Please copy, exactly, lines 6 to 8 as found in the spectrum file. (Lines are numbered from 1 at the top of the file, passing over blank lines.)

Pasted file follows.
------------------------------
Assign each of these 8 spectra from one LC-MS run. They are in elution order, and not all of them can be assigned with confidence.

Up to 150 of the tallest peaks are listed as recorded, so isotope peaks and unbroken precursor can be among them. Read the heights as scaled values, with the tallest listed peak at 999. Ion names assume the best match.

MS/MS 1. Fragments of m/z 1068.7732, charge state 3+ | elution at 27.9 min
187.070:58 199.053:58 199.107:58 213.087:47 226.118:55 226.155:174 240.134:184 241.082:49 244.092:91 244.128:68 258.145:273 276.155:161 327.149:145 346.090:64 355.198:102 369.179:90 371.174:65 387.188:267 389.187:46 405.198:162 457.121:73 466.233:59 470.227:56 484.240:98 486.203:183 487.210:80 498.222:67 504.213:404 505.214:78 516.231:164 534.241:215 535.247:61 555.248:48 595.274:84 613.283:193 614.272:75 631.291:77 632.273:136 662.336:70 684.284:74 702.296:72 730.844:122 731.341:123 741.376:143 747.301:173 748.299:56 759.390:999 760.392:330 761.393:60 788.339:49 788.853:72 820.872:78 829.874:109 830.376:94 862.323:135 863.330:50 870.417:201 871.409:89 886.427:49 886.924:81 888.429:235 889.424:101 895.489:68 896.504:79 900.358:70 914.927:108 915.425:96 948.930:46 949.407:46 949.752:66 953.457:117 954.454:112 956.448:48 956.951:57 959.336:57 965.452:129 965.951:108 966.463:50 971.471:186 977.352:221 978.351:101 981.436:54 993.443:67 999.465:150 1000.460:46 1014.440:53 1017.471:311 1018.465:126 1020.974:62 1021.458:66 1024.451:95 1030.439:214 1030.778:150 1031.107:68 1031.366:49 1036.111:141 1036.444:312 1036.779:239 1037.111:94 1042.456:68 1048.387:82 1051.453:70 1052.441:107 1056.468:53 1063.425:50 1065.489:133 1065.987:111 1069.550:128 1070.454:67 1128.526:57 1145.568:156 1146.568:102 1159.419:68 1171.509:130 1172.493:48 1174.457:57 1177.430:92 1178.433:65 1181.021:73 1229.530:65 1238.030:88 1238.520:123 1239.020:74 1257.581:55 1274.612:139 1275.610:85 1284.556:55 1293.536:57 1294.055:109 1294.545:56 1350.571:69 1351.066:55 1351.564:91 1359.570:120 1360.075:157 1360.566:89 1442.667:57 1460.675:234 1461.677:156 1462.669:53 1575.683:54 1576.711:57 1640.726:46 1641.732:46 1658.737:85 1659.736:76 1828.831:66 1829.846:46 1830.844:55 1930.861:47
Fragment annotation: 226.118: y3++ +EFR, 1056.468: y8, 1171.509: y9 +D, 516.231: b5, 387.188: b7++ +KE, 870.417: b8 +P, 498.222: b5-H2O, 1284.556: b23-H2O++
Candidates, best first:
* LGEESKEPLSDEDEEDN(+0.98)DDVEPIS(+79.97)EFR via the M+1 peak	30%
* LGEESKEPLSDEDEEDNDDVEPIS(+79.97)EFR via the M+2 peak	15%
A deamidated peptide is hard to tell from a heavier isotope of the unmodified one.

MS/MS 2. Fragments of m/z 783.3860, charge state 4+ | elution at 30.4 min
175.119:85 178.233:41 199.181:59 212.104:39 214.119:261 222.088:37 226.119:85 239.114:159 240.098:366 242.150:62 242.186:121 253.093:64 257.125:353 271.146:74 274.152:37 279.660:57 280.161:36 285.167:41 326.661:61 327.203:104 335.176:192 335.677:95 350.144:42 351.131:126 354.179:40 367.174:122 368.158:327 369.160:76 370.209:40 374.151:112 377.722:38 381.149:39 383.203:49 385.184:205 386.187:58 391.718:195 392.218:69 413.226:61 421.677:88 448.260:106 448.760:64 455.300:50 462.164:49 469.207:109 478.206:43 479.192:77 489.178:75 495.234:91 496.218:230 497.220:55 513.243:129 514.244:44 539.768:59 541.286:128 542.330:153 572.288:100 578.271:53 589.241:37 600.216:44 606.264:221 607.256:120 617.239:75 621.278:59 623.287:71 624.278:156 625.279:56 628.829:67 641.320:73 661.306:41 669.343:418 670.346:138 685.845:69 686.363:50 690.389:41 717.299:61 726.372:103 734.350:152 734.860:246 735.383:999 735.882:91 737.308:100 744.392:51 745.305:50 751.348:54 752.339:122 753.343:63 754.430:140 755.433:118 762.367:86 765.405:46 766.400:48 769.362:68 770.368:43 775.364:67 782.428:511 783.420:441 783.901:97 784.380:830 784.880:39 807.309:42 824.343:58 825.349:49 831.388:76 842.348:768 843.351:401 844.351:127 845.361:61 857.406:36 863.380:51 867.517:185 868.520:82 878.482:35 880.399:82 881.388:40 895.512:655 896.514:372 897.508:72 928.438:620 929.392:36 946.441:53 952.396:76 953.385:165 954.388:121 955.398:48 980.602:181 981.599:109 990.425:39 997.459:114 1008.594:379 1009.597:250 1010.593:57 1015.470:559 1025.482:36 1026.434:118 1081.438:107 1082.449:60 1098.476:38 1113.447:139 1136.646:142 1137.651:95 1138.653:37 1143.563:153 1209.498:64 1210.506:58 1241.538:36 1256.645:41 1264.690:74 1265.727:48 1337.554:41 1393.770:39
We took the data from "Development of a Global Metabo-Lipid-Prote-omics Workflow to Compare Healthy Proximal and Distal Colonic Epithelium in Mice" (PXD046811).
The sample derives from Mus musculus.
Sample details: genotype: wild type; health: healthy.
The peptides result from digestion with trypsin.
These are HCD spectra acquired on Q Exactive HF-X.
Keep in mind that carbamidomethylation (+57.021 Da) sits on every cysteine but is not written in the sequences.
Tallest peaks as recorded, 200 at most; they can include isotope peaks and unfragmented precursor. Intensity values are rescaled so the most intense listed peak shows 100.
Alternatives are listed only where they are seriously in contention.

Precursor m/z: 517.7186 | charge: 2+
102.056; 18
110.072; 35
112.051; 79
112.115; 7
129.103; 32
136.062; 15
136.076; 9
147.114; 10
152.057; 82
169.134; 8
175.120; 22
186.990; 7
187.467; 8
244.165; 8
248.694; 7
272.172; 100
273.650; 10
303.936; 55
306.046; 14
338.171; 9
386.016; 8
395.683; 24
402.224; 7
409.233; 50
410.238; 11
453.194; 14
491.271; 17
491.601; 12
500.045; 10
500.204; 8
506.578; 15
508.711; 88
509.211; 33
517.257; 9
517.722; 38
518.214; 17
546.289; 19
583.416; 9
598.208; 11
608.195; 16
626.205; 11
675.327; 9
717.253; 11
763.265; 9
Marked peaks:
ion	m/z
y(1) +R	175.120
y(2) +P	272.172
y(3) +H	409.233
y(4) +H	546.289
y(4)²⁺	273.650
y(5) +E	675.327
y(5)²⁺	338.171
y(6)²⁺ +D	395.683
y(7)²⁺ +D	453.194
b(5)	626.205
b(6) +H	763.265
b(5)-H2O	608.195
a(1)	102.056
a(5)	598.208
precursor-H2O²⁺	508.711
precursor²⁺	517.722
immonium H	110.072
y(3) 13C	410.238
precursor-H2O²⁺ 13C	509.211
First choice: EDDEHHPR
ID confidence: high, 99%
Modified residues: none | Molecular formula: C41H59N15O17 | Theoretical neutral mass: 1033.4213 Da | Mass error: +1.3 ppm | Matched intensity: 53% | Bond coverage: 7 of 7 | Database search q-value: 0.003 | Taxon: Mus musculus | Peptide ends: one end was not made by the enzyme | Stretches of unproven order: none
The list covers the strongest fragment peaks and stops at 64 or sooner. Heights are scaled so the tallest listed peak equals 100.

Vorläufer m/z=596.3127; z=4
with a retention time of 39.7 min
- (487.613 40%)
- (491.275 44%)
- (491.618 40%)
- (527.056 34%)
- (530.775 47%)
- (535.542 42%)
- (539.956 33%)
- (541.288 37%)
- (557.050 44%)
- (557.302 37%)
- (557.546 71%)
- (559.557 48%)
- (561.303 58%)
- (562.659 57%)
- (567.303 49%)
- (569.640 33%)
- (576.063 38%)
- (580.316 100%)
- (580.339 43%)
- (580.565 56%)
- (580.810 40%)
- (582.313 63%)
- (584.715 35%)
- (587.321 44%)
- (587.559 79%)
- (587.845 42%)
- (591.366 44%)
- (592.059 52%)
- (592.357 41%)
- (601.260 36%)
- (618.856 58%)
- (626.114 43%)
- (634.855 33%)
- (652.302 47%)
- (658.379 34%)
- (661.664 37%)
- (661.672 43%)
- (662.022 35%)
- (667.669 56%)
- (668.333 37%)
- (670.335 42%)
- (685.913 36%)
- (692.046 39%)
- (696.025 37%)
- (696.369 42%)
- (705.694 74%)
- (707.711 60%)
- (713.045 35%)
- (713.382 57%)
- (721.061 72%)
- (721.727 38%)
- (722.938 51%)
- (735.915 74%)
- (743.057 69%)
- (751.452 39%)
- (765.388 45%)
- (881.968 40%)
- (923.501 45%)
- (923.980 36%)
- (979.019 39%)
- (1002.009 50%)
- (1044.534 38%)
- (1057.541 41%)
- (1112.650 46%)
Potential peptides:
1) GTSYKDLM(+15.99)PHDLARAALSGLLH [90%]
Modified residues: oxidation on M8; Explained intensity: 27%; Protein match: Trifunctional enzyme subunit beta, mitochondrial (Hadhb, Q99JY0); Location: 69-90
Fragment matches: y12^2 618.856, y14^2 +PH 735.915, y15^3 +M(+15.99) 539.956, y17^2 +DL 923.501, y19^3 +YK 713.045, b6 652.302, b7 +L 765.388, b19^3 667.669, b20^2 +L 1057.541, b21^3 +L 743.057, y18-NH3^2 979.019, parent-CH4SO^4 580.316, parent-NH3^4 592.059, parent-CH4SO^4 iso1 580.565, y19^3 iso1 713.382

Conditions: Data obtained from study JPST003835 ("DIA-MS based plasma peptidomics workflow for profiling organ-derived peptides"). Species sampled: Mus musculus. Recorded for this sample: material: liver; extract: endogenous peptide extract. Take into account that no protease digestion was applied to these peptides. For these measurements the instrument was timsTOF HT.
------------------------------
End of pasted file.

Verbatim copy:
Candidates, best first:
* LGEESKEPLSDEDEEDN(+0.98)DDVEPIS(+79.97)EFR via the M+1 peak	30%
* LGEESKEPLSDEDEEDNDDVEPIS(+79.97)EFR via the M+2 peak	15%